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Help w/ Veggie Burger Recipe

post #1 of 10
Thread Starter 

Still attempting to perfect a veggie burger recipe (must be vegan actually) for my Deli.

Am using Black bean, rice, and vital wheat gluten as base.
While the "kneading" the dough develops the gluten and gives the burger a a meatlike texture, when cooked it is still too mushy for my liking.

I am going to try pre-baking them and finishing them on a grill or flattop but am open to suggestions and perhaps ditching the vital wheat gluten to avoid a gummy texture.


Am open to any and all tips for getting nice firm texture.  Assuming that the commercial brands use lots of artificial stuff to achieve their texture.

post #2 of 10

What kind of rice are you using?

post #3 of 10
Thread Starter 

Long grain brown.  Took advice from other threads here and tried Cooks Illustrated recipe and was very pleased.

They use bulghur, cashews, mushrooms, leeks, onions and breadcrumbs.  Worked out very nicely.

post #4 of 10

I've used cooked barley or raw oatmeal with good results.


post #5 of 10

I've been working on my recipe for a while, and am still in process. The big question is: does it need to be vegan? I'm using an egg in mine, so I can't help you there. You definitely need a binder to glue things together. I use some ground flax seeds, which help. I've also heard mashed lentils work well. Your mushiness comes from the mix being too wet. I freeze my patties on a lined sheet pan, and then frozen straight to a cast iron pan. Low heat, covered, and a long cook gives it time to bind together and firm up.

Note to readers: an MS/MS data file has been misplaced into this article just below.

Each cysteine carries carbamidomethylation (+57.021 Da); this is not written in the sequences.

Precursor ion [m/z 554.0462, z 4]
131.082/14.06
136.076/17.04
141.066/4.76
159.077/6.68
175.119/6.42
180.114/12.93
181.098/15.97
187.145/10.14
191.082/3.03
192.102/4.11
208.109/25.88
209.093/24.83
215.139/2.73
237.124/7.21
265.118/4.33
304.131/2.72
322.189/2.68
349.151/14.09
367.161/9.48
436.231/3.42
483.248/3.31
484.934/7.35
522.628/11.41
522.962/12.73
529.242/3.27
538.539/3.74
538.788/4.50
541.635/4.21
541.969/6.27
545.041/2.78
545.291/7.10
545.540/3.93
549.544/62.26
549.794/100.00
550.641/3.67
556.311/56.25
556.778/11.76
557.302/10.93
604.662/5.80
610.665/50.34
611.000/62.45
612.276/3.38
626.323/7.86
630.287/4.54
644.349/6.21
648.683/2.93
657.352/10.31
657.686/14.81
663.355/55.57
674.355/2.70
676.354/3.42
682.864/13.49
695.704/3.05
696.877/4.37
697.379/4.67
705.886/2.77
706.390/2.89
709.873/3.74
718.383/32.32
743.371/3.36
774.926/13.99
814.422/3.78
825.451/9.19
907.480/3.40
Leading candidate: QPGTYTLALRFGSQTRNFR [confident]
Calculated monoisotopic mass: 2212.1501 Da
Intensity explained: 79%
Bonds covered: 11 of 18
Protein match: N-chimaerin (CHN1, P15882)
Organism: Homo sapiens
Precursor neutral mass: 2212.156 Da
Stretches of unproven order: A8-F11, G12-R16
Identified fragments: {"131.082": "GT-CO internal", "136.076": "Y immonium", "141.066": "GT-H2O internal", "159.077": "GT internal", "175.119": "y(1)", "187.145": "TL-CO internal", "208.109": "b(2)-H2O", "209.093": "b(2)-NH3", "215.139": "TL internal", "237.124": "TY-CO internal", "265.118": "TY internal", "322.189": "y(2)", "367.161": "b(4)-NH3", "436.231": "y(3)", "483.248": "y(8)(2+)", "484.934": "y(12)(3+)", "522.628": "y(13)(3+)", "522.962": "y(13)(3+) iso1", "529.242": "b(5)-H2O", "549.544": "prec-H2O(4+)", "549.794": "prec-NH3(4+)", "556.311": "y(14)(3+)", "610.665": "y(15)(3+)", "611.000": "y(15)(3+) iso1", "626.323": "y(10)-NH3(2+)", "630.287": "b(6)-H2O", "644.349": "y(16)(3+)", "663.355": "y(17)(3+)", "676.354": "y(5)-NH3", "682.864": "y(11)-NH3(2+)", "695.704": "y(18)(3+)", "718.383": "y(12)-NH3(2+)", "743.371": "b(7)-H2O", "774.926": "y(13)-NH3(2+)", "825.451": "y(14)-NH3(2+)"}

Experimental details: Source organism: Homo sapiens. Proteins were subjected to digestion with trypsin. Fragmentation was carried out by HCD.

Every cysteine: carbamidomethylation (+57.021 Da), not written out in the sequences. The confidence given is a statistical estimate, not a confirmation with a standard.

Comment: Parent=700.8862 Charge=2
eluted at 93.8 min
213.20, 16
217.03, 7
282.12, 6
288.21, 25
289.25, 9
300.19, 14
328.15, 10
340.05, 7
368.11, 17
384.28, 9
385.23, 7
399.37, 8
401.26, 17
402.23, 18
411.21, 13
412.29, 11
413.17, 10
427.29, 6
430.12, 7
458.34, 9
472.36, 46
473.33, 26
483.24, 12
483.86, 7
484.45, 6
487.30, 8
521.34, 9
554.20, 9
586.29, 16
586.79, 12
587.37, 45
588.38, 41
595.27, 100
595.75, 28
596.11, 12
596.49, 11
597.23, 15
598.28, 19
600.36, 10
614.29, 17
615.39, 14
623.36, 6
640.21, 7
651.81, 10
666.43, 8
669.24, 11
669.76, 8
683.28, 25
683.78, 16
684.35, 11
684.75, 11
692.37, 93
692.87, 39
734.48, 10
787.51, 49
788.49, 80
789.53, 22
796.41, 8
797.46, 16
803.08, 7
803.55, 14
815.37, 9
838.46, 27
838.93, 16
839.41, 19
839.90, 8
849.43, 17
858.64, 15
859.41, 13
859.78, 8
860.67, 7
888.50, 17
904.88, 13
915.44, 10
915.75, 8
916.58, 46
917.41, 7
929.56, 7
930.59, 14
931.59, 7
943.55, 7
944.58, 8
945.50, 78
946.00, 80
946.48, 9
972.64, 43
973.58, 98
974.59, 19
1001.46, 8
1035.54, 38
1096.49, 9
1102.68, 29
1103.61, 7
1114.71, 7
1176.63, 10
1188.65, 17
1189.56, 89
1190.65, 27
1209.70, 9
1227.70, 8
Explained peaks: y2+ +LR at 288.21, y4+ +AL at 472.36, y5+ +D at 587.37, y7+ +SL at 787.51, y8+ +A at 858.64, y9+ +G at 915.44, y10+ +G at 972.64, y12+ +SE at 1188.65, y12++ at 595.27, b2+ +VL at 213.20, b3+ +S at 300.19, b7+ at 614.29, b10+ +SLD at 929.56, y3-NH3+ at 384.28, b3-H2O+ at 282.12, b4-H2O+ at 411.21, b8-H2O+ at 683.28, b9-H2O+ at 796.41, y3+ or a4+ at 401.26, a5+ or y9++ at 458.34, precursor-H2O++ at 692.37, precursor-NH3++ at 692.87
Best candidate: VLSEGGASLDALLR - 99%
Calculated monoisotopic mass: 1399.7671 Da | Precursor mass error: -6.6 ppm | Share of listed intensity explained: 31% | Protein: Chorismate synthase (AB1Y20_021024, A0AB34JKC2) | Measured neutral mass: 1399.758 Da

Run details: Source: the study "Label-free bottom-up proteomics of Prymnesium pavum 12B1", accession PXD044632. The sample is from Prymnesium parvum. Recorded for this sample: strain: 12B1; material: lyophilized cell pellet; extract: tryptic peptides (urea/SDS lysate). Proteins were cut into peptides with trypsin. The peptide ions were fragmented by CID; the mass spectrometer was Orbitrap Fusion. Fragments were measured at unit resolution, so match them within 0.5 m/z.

I would think the type of rice you use would impact as well. I'm hoping short grain so the starch can seep out and help bind things?

Since you are going for a commercial use, speed is important. I would cut the gluten, add another binder, and try pre-baking.

post #6 of 10

I love this recipie from cooks illustrated.. very verisitile too


3/4cup dried brown lentils , rinsed and picked over

  • 2 1/2teaspoons table salt
  • 3/4cup bulgur
  • 2tablespoons vegetable oil
  • 2 medium onions , chopped fine (2 cups)
  • 1rib celery (large), chopped fine (about 1/2 cup)
  • 1 small leek , white and light green parts only, chopped fine (about 1/2 cup)
  • 2medium cloves garlic , minced or pressed through garlic press (2 teaspoons)
  • 1pound cremini mushrooms (or white), cleaned and sliced about 1/4 inch thick (about 6 1/2 cups)
  • 1cup raw unsalted cashew
  • 1/3cup mayonnaise
  • 2cups panko (Japanese bread crumbs)
  • Ground black pepper
  • 12 burger buns for serving


  1. 1. Bring 3 cups water, lentils, and 1 teaspoon salt to boil in medium saucepan over high heat; reduce heat to medium-low and simmer, uncovered, stirring occasionally, until lentils are just beginning to fall apart, about 25 minutes. Drain in fine-mesh strainer. Line baking sheet with triple layer paper towels and spread drained lentils over. Gently pat lentils dry with additional paper towels; cool lentils to room temperature.

  2. 2. While lentils simmer, bring 2 cups water and 1/2 teaspoon salt to boil in small saucepan. Stir bulgur wheat into boiling water and cover immediately; let stand off heat until water is absorbed, 15 to 20 minutes. Drain in fine-mesh strainer; use rubber spatula to press out excess moisture. Transfer bulgur to medium bowl and set aside.

  3. 3. Heat 1 tablespoon oil in 12-inch nonstick skillet over medium-high heat until shimmering. Add onions, celery, leek, and garlic; cook, stirring occasionally, until vegetables begin to brown, about 10 minutes. Spread vegetable mixture on second baking sheet to cool; set aside. Add remaining 1 tablespoon oil to now-empty skillet; heat over high heat until shimmering. Add mushrooms and cook, stirring occasionally, until golden brown, about 12 minutes. Spread mushrooms on baking sheet with vegetable mixture; cool to room temperature, about 20 minutes.